3 minute read

The Dangerous act of Labelling

A couple of days ago during one of my psychology classes, we were talking about faulty thought patterns.

One of them is called labelling: describing someone or something in a word or short phrase.

Labelling

This description seems pretty harmless, as if it’s an important part of how we communicate. But when I heard the examples given I immediately had to think of people who stutter.

“I am a stutterer.”, “I’m just not very outgoing.” and “This isn’t for me.” are all examples of labelling, some more harmful than others.

Again, it seems pretty harmless at first. Seeing yourself as a person who stutters doesn’t have to have negative consequences. Seeing yourself as an introvert might be an accurate view of reality.

Problems arise, however, when people put labels on themselves too fast, when they come to conclusions without the neccesary evidence.

Stuart the introvert

I always thought of myself as an introvert. Being shy, being quiet.

I told myself that I just liked to be alone. Until the point when I realized that I might be lying to myself.

I wanted to try out this “extrovert” thing.

I started throwing myself into the scariest social situations possible. Talking to strangers. Talking to groups of people. During broad day light as well as while out with friends.

Slowly but surely I started to change. I enjoyed meeting new people. Putting myself out there. Expressing myself. Being in the center of attention for once, instead of being a pretty wallflower.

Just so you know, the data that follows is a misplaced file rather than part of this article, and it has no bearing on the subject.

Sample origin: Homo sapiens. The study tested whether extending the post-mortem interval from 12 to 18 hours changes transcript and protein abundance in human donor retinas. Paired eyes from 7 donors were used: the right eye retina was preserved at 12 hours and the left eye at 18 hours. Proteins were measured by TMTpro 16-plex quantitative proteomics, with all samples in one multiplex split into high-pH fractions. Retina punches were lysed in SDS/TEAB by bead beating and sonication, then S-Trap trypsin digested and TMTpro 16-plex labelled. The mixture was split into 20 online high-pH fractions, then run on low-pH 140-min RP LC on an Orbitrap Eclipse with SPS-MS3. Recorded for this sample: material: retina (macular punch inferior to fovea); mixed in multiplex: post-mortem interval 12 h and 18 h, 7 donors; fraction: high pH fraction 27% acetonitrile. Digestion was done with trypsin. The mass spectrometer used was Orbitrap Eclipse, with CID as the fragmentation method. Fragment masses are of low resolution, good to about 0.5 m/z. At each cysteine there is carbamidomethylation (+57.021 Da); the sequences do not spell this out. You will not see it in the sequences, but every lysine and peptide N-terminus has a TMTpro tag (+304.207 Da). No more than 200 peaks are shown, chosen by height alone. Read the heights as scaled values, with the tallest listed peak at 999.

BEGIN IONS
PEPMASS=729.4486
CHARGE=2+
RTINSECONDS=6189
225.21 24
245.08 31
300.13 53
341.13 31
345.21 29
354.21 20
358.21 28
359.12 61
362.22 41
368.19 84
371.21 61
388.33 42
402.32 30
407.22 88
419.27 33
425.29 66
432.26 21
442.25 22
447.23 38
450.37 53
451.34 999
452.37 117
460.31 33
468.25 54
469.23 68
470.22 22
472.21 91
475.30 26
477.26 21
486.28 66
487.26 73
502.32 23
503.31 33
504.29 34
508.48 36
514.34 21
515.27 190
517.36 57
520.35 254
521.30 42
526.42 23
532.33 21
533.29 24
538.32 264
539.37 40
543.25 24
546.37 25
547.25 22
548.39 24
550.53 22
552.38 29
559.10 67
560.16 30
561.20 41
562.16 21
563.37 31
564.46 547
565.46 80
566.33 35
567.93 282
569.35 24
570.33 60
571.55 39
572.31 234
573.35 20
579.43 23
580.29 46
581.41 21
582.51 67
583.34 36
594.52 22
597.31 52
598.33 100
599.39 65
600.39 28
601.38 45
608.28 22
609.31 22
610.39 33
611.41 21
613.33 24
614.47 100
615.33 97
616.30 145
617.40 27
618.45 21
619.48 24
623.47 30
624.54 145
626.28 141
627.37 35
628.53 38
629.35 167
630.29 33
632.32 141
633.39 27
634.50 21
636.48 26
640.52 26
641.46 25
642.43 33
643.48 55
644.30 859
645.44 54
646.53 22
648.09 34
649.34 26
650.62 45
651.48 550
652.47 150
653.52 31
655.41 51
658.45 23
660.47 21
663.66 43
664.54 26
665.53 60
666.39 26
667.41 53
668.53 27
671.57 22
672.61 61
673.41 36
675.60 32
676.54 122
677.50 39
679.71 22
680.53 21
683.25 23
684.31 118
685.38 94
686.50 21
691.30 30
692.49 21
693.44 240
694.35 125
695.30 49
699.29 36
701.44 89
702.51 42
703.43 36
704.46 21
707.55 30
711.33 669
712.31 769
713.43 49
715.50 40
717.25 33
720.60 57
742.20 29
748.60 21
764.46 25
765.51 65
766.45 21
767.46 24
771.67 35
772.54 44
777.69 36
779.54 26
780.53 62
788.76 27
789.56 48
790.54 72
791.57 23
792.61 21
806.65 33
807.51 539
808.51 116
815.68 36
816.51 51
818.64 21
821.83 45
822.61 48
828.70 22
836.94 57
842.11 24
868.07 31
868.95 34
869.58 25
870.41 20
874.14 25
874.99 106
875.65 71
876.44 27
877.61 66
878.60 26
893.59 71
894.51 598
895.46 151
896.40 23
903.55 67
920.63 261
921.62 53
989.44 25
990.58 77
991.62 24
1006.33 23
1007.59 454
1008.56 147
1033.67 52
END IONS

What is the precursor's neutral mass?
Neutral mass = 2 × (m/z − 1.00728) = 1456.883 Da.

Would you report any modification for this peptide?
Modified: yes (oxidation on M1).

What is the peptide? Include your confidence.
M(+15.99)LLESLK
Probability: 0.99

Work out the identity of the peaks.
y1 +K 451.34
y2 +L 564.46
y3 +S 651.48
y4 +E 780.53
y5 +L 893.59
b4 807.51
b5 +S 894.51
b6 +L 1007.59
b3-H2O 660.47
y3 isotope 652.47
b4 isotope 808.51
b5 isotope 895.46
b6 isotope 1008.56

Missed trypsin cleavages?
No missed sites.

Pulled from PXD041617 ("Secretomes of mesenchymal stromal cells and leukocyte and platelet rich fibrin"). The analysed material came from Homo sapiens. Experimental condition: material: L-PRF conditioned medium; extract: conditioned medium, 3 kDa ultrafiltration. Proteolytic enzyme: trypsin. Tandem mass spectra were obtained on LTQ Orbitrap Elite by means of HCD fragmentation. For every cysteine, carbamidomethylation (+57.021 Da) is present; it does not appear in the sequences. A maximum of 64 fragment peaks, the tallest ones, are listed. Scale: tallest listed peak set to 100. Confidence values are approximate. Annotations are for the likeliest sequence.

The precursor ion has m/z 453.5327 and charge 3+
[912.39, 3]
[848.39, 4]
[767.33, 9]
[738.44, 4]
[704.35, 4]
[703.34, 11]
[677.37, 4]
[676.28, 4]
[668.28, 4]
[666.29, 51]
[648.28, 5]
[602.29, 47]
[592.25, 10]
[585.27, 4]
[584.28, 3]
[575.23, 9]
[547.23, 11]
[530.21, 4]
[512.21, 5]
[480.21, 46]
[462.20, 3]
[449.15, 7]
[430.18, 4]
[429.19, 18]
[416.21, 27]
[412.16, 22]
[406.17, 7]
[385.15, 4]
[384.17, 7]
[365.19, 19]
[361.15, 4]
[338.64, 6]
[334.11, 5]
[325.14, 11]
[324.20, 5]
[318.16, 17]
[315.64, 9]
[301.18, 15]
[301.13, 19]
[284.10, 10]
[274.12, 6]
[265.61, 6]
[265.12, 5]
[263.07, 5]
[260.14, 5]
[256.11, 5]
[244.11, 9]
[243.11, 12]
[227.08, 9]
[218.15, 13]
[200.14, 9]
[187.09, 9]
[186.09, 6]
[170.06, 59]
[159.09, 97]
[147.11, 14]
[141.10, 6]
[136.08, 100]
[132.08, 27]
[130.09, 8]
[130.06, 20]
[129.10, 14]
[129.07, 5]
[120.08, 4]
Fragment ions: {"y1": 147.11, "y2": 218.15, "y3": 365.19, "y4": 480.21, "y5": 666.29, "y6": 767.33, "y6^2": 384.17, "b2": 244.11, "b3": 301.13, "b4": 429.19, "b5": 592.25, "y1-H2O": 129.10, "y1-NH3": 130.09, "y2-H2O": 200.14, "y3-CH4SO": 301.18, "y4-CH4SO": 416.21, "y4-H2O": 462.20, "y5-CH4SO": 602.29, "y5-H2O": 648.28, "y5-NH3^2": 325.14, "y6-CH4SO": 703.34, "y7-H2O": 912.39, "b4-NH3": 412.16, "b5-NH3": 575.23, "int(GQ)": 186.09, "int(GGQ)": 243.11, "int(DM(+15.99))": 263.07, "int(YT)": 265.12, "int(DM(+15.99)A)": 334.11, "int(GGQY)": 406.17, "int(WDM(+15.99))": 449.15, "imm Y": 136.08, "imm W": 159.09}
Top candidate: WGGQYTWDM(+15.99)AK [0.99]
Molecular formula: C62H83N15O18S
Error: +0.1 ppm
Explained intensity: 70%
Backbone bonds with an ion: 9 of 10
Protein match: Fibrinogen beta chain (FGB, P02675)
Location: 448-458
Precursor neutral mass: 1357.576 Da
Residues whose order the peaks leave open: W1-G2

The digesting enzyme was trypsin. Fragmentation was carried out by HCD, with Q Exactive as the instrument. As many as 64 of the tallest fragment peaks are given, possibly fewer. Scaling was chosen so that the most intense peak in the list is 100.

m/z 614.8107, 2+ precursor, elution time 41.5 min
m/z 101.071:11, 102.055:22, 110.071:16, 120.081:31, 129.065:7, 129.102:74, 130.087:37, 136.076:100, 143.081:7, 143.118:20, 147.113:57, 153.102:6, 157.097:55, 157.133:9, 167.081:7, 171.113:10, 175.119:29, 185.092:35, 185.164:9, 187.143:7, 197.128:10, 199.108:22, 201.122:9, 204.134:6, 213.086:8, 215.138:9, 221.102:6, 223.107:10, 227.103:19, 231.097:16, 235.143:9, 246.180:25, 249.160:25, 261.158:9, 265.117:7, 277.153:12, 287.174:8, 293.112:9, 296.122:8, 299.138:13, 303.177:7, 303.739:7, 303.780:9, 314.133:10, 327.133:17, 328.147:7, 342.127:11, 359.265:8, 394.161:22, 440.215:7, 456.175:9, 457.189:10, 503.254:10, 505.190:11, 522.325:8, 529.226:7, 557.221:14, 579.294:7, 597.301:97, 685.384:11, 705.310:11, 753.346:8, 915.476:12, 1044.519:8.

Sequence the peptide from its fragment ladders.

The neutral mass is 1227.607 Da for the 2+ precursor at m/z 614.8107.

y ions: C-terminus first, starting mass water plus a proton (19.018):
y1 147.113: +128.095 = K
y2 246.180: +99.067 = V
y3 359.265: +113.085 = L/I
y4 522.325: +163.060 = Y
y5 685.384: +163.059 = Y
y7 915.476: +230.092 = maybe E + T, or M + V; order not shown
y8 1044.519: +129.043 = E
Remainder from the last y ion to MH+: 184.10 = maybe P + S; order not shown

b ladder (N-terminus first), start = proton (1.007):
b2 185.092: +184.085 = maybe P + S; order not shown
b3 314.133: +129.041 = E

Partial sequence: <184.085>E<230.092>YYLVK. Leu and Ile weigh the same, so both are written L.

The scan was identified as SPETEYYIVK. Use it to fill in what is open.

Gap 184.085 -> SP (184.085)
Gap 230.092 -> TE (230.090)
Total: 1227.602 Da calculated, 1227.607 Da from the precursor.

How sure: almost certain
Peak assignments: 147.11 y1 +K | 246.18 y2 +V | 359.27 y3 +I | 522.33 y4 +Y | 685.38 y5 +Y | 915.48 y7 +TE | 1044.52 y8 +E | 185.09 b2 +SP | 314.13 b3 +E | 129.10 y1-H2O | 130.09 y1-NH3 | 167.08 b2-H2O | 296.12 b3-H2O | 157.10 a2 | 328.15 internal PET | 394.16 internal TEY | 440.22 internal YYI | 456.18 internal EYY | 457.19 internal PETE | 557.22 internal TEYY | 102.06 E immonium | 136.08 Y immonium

I liked being extrovert. 

Unjustified

I realized that I was too quick in labelling myself as an introvert, as being shy. How could I ever call myself that if I didn’t even try the other side of the coin?

I see this kind of faulty and limiting thinking a lot among people who stutter. “I stutter, and I always will.”, “I’m just a shy person, it’s how I was born.” and “These exercises aren’t for me.” get thrown around daily.

I’m not saying those people are wrong, that they aren’t speaking the truth. But what I do want to call them out on is: Have you even tried? 

Have you even tried overcoming your stutter? Have you even tried being more outgoing? Have you even tried those exercises?

And with trying I mean trying it out for more than two days. Actually trying, putting in the effort.

If your answer is yes and you end up at the same conclusion: fair enough. You gathered evidence for both sides of the story so your conclusion and label should be justified.

But if you can be honest to yourself and your answer is no, then please don’t rush to conclusions. Try it out first. You never know what you might discover.

The biggest regret of elder people are about things they didn’t do, not about things they did do.

Try it out. Discover and experience.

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Much love,

Stuart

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